It was most welcoming this afternoon to hear Deputy Minister of Transport Jeremy Cronin's assurances that Julius Malema's alleged attempts to sidestep a speeding ticket is being investigated. It is essential that this matter is investigated thoroughly, and that if any wrongdoing transpired that the law is allowed to take its course. For these reasons, it is encouraging to read Mr. Cronin's comment that "we too in the department of transport department have... read the reports about the alleged behaviour of the ANC Youth League president, and we are going into the matter We want to assure South Africans that none of us are above the law. These are allegations... but we are seeking to establish what exactly happened." The deputy minister made the comments in response to the member's statement that I presented to the National Assembly this afternoon, a copy of which follows below. MEDIA ENQUIRIES:
Dianne Kohler Barnard MP - 082 823 7047 Ross van der Linde - 076 543 7254 MEMBER'S STATEMENT: The head of the ANC Youth, Julius Malema, has apparently asked traffic police in Limpopo who had the unmitigated gall to stop him for speeding, "Don't you know who I am". The Democratic Alliance thought we would utilise this opportunity to assist him in answering this vexed question. He is the man who believes there is one law for South African citizens, yet another law for him. He is the man who will slap a neighbour who has the temerity to ask that the music at his housewarming be turned down at 3 in the morning. He is the man who has turned hate-speech into an art form, who has insulted the Premier of the Western Cape in the basest most libellous of terms, indeed who has so very many cases pending against him that I have quite lost count. Malema is a man who citizens at grass-roots level believe acts as a mouthpiece for the President - who said he would fire Thabo Mbeki, and indeed any other ANC Member sitting in this House should he get the urge, the man who says he lives by economic policies that have bankrupted countries and been discredited for generations and while the intricacies of the policies escape him, he is extremely capable of parroting the violent militaristic rhetoric that accompanied them. He is a man whose claims about rape victims quite literally take one's breath away. Referring to the incident where his Idi Amin-like arrogance had him throwing his not-unsubstantial weight about in Limpopo: this was because he was caught at a speed trap and such is the ANC today that he failed to do what Cyril Ramaphosa did when he was caught speeding, apologise and pay up - but instead the threats began. Indeed this man has offered to kill for the President, in fact kill most anyone who gets in his way - that he's come to sound like a rather rotund version of the Wizard of Oz's Tin Man. Is it true that he phoned the Limpopo roads MEC Pinkie Kekana, and the General Manager of Traffic Walter Sathekge - did his threats intimidate the police to the extent that they gave him a free pass for speedingand if he wasn't speeding, why did they stop him? Will this matter be investigated? Will the police be rewarded for doing their jobs without fear or favour - or will they be sent into oblivion like the other unit who used to act without fear or favour - the Scorpions? Malema's ego and contempt for the law the rest of us must respect, is unparalleled, and one has to ask the other Honourable Members in this House today how it is they continue to allow themselves to be represented by someone who genuinely wishes Kader Asmal's death? Is this, to quote the President, someone you honestly believe is a ‘leader in the making - worthy of inheriting the ANC"? Is the ANC of Nelson Mandela as dead as the youth league wishes Kadar Asmal to be, because that certainly seems to be the case and if so how do we explain the moral bankruptcy our children will inherit, where spin doctors work 24/7 to turn a failure in woodwork into the biggest success story for our future? Is this truly the best the ANC can do?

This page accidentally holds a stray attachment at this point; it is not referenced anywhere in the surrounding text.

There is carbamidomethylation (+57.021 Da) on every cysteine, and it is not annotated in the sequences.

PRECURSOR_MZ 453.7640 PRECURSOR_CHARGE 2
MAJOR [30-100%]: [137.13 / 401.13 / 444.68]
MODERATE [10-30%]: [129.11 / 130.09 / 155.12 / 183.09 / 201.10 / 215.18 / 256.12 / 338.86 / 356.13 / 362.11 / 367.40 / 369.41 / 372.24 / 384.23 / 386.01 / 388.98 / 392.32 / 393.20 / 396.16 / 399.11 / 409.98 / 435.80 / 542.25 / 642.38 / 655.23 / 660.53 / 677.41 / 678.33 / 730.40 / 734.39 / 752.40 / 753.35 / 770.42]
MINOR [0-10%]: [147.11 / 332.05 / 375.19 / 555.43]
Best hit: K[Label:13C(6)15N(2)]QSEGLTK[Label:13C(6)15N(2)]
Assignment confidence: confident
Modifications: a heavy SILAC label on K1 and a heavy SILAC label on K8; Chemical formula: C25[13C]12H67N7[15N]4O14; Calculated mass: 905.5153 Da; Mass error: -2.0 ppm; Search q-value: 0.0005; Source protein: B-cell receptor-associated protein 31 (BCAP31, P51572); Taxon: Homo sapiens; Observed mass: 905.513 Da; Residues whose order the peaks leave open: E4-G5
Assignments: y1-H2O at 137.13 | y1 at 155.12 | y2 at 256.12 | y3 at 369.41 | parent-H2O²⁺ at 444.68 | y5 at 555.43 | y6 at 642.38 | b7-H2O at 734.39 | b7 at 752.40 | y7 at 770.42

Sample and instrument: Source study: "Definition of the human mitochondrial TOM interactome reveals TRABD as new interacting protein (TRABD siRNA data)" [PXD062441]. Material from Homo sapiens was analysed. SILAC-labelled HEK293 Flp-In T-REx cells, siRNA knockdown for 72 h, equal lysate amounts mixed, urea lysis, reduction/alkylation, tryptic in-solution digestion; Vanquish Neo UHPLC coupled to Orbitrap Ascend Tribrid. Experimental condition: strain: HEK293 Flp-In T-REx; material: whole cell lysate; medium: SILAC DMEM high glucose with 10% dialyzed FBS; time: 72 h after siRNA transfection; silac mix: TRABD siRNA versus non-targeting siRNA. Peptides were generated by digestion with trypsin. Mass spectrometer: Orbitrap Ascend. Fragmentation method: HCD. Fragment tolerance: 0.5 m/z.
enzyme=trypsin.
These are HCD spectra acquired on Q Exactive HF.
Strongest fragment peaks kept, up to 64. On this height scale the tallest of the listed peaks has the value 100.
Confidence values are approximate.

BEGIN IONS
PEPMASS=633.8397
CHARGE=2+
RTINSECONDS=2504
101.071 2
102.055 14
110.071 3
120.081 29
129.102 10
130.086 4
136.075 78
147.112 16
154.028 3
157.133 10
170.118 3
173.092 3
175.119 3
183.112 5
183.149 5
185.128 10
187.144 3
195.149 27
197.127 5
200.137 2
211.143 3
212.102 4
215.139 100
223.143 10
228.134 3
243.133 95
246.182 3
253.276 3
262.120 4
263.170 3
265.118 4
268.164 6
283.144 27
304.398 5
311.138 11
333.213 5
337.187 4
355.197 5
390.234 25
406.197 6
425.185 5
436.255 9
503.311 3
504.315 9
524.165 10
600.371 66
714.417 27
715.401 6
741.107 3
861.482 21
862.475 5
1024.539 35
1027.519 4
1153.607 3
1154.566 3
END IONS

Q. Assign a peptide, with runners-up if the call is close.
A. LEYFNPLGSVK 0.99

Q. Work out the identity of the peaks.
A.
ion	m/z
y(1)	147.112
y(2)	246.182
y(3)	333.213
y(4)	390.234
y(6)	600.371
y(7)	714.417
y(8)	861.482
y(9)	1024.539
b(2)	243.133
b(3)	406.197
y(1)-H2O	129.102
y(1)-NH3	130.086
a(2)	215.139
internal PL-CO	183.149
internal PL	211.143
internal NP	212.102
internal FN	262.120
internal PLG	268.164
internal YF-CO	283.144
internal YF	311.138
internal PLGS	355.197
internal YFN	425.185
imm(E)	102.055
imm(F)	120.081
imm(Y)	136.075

Note: Search is limited to the most recent 250 articles. To access earlier articles, click Advanced Search and set an earlier date range.
To search for a term containing the '&' symbol, click Advanced Search and use the 'search headings' and/or 'in first paragraph' options.
Email this article